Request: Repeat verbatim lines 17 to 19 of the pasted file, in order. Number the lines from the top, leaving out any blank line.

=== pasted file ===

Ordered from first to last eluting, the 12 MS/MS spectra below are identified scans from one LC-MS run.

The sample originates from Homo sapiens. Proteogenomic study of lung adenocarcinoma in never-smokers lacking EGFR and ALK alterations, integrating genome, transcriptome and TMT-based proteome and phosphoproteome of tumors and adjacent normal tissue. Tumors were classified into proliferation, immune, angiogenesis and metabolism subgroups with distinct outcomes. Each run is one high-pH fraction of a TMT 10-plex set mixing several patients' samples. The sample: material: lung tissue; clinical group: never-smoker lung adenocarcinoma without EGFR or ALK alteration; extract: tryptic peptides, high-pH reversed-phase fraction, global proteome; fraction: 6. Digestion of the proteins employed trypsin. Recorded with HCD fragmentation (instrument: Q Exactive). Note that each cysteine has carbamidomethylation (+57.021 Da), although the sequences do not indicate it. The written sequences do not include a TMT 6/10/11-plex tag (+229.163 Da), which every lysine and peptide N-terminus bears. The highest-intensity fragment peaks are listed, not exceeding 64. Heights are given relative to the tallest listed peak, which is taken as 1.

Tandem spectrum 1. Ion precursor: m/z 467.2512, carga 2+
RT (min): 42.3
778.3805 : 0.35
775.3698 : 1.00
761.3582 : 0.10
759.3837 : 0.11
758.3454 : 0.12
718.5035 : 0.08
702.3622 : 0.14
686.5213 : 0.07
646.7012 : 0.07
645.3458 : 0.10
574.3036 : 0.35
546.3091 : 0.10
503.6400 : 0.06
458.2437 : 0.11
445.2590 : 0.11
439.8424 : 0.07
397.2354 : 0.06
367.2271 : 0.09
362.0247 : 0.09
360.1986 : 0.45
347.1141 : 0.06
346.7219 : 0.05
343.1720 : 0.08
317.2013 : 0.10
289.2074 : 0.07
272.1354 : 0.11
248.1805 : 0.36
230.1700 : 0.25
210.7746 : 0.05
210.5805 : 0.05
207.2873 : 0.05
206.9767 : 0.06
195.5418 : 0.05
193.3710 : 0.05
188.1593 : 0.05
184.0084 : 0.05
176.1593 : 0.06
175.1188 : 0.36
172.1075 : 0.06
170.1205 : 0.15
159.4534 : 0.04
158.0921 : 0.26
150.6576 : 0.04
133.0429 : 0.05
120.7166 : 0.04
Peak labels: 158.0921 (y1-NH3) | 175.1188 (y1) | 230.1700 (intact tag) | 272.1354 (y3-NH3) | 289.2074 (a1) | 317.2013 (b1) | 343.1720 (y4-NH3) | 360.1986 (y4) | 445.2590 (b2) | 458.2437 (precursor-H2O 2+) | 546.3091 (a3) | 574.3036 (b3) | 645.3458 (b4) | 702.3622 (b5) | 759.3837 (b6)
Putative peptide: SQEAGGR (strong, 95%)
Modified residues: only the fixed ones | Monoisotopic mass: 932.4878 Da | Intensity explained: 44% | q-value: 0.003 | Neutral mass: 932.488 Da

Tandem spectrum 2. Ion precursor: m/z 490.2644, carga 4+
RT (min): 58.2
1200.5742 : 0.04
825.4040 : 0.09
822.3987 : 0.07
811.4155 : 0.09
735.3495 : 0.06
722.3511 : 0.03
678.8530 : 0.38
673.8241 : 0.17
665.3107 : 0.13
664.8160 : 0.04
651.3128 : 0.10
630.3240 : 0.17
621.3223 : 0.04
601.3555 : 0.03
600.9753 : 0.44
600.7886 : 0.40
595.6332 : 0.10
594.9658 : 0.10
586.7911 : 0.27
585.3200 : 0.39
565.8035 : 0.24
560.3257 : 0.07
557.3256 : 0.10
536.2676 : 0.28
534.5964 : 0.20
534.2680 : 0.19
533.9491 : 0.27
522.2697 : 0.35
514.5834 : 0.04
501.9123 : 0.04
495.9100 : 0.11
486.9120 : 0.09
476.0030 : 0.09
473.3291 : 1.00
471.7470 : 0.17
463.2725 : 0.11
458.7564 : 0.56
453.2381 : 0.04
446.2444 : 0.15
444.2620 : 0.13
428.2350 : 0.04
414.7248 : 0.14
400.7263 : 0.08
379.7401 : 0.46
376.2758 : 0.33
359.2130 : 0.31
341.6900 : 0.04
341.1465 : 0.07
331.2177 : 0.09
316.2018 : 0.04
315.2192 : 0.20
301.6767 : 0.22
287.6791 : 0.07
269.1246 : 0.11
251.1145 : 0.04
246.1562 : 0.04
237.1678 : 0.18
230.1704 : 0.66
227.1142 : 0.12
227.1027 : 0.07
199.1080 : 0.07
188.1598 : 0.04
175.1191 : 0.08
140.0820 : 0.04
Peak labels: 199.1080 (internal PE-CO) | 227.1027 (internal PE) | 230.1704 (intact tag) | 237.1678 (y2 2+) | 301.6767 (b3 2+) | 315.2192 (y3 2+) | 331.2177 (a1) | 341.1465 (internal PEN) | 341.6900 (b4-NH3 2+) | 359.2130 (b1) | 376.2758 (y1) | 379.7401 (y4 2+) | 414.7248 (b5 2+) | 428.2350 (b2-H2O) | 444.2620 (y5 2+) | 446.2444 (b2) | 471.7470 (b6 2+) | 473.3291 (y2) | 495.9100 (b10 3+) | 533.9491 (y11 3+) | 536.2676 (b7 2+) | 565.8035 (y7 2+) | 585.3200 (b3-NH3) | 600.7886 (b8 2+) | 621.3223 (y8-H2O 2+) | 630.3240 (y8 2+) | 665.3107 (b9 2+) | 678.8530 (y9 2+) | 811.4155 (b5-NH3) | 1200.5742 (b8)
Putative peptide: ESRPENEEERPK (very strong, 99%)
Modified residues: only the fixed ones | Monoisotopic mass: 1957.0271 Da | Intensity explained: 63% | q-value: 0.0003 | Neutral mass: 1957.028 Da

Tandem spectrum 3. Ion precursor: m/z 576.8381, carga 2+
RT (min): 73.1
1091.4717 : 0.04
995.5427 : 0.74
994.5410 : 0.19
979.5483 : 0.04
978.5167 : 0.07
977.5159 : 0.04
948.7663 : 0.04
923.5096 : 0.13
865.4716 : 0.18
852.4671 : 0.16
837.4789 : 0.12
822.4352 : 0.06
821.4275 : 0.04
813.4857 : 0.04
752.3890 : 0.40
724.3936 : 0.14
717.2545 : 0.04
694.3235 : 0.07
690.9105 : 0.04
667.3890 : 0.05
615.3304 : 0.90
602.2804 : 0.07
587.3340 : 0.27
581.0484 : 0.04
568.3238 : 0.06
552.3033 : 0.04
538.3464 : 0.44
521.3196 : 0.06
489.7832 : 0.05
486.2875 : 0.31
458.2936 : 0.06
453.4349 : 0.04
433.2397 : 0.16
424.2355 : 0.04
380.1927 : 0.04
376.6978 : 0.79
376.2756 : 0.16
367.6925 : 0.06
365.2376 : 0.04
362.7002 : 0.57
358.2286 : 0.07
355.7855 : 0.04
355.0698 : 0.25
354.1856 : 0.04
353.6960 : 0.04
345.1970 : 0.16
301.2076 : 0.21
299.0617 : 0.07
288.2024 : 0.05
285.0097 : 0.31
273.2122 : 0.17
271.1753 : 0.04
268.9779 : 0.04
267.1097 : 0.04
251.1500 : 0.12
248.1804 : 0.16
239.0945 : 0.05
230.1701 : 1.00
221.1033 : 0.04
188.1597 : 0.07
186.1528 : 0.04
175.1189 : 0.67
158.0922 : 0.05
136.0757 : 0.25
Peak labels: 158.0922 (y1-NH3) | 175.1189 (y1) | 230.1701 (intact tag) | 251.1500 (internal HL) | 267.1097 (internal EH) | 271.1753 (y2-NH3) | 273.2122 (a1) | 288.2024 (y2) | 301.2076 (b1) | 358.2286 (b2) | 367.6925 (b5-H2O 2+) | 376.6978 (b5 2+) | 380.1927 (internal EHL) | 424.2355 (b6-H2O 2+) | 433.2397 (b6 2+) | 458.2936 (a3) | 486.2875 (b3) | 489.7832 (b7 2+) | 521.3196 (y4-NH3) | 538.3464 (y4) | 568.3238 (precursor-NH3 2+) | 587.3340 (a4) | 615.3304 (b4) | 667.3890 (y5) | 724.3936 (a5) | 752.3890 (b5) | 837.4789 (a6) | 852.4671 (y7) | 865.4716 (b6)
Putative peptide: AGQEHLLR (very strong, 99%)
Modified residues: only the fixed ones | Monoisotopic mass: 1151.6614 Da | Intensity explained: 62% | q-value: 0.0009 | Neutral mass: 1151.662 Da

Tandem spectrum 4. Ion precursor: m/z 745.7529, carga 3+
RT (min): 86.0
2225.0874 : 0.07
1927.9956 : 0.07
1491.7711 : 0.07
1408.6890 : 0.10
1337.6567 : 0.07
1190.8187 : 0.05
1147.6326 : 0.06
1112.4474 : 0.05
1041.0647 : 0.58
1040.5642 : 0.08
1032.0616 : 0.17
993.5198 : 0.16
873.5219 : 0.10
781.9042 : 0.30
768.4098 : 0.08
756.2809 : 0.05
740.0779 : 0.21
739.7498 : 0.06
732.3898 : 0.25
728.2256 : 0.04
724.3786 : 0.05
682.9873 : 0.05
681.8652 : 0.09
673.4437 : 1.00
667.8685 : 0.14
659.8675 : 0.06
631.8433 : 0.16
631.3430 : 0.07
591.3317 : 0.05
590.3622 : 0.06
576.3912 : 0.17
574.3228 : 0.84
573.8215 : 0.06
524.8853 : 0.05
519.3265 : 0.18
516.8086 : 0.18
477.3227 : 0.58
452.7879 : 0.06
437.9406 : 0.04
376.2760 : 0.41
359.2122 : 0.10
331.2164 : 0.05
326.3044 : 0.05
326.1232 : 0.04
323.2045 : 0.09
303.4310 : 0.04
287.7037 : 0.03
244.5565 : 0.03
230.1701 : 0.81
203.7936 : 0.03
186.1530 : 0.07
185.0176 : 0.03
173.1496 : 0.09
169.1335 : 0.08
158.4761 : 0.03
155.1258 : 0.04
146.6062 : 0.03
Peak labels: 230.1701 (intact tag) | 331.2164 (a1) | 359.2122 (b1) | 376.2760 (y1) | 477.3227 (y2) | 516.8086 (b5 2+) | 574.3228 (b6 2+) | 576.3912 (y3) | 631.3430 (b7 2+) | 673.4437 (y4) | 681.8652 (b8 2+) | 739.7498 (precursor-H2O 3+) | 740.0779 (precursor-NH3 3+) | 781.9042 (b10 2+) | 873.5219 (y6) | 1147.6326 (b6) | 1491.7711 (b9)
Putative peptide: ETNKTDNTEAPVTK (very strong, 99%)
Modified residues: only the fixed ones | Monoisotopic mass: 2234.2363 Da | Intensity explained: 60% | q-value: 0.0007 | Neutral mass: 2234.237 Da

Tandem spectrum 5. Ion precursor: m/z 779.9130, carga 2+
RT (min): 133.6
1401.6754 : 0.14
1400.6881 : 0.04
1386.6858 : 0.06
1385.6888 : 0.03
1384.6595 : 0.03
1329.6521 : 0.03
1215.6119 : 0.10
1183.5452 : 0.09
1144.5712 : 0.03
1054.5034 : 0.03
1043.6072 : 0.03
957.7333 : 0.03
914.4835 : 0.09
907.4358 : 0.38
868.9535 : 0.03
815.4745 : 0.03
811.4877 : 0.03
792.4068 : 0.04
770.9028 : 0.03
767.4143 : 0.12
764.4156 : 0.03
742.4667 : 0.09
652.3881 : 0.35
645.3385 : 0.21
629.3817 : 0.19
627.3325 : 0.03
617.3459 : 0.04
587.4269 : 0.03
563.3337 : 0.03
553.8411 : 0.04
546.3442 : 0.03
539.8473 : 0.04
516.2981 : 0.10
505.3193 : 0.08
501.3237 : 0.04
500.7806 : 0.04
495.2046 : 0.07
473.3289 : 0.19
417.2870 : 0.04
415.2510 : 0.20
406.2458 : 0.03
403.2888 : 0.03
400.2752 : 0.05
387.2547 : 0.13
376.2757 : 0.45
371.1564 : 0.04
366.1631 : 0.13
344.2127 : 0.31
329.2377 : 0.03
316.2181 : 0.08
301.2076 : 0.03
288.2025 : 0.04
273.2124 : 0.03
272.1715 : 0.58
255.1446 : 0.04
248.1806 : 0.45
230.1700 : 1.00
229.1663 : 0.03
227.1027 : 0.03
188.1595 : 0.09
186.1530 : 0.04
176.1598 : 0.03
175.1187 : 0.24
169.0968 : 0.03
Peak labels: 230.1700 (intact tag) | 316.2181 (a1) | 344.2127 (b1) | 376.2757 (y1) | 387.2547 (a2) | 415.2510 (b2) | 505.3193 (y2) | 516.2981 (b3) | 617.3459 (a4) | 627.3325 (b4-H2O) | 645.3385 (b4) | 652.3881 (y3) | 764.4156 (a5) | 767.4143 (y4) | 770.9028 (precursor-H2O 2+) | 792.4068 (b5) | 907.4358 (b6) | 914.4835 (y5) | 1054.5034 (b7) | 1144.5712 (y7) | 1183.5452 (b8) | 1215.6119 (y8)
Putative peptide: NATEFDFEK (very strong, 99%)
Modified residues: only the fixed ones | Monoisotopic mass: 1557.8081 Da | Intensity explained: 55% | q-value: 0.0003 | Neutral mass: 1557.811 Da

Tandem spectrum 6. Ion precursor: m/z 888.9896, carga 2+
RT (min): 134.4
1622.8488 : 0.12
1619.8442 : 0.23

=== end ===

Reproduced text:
503.6400 : 0.06
458.2437 : 0.11
445.2590 : 0.11